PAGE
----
Foundation garments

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Possible Answers: BRAS.

Last seen on: –Wall Street Journal Crossword – December 05 2019 – Speed Bumps
Canadiana Crossword – Sep 25 2017

Random information on the term “Foundation garments”:

A bodysuit or shorthand body is a one-piece form-fitting garment that covers the torso and the crotch. The style of a basic bodysuit is similar to a one-piece swimsuit and a leotard, though the materials may vary. A bodysuit, unlike a swimsuit or leotard, has snaps, hooks or velcro at the crotch. A bodysuit may have sleeves and varying shoulder strap and collar styles. Bodysuits can be made from a number of fabrics, including cotton, lace, nylon, etc. In general, textile bodysuits include expandable fiber such as spandex for a better fit to the shape of the body.

A bodysuit is normally worn with trousers or a skirt. The top, torso part may act as a top for the smooth line it gives or because it cannot become untucked from trousers or skirt. They may also be worn generally by women as underwear, activewear, or foundation garments. Unlike a leotard, a bodysuit is not usually considered a form of athletic wear. Onesies (or snapsuits) are bodysuits for younger children, toddlers and some adults which help keep diapers (or nappies) in place. The purpose of the opening at the crotch is to facilitate access to a baby’s diaper, or for a visit to the toilet.

Foundation garments on Wikipedia

Random information on the term “BRAS”:

A digital subscriber line access multiplexer (DSLAM, often pronounced dee-slam) is a network device, often located in telephone exchanges, that connects multiple customer digital subscriber line (DSL) interfaces to a high-speed digital communications channel using multiplexing techniques.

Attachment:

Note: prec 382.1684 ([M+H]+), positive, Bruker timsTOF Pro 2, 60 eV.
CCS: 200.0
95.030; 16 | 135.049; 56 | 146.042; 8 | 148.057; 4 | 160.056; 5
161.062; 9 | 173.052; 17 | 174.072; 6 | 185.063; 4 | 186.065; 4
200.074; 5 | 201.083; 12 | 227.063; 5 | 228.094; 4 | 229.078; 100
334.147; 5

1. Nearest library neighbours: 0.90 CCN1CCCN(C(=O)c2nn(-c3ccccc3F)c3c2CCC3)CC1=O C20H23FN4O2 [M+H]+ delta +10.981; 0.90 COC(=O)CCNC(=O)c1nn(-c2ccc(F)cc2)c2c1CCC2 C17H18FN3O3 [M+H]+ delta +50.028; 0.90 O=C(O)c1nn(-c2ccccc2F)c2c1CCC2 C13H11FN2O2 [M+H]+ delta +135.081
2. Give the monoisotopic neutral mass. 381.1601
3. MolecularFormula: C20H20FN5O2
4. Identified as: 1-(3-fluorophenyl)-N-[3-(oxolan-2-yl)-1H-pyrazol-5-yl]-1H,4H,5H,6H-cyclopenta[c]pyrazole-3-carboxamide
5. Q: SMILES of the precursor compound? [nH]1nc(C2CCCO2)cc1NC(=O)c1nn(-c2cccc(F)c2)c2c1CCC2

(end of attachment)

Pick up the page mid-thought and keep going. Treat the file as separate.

The DSLAM equipment collects the data from its many modem ports and aggregates their voice and data traffic into one complex composite “signal” via multiplexing. Depending on its device architecture and setup, a DSLAM aggregates the DSL lines over its Asynchronous Transfer Mode (ATM), frame relay, and/or Internet Protocol network (i.e., an IP-DSLAM using PTM-TC [Packet Transfer Mode – Transmission Convergence]) protocol(s) stack.

The aggregated traffic is then directed to a telco’s backbone switch, via an access network (AN), also called a Network Service Provider (NSP), at up to 10 Gbit/s data rates.

The DSLAM acts like a network switch since its functionality is at Layer 2 of the OSI model. Therefore, it cannot re-route traffic between multiple IP networks, only between ISP devices and end-user connection points. The DSLAM traffic is switched to a Broadband Remote Access Server where the end-user traffic is then routed across the ISP network to the Internet. Customer-premises equipment that interfaces well with the DSLAM to which it is connected may take advantage of enhanced telephone voice and data line signaling features and the bandwidth monitoring and compensation capabilities it supports.

BRAS on Wikipedia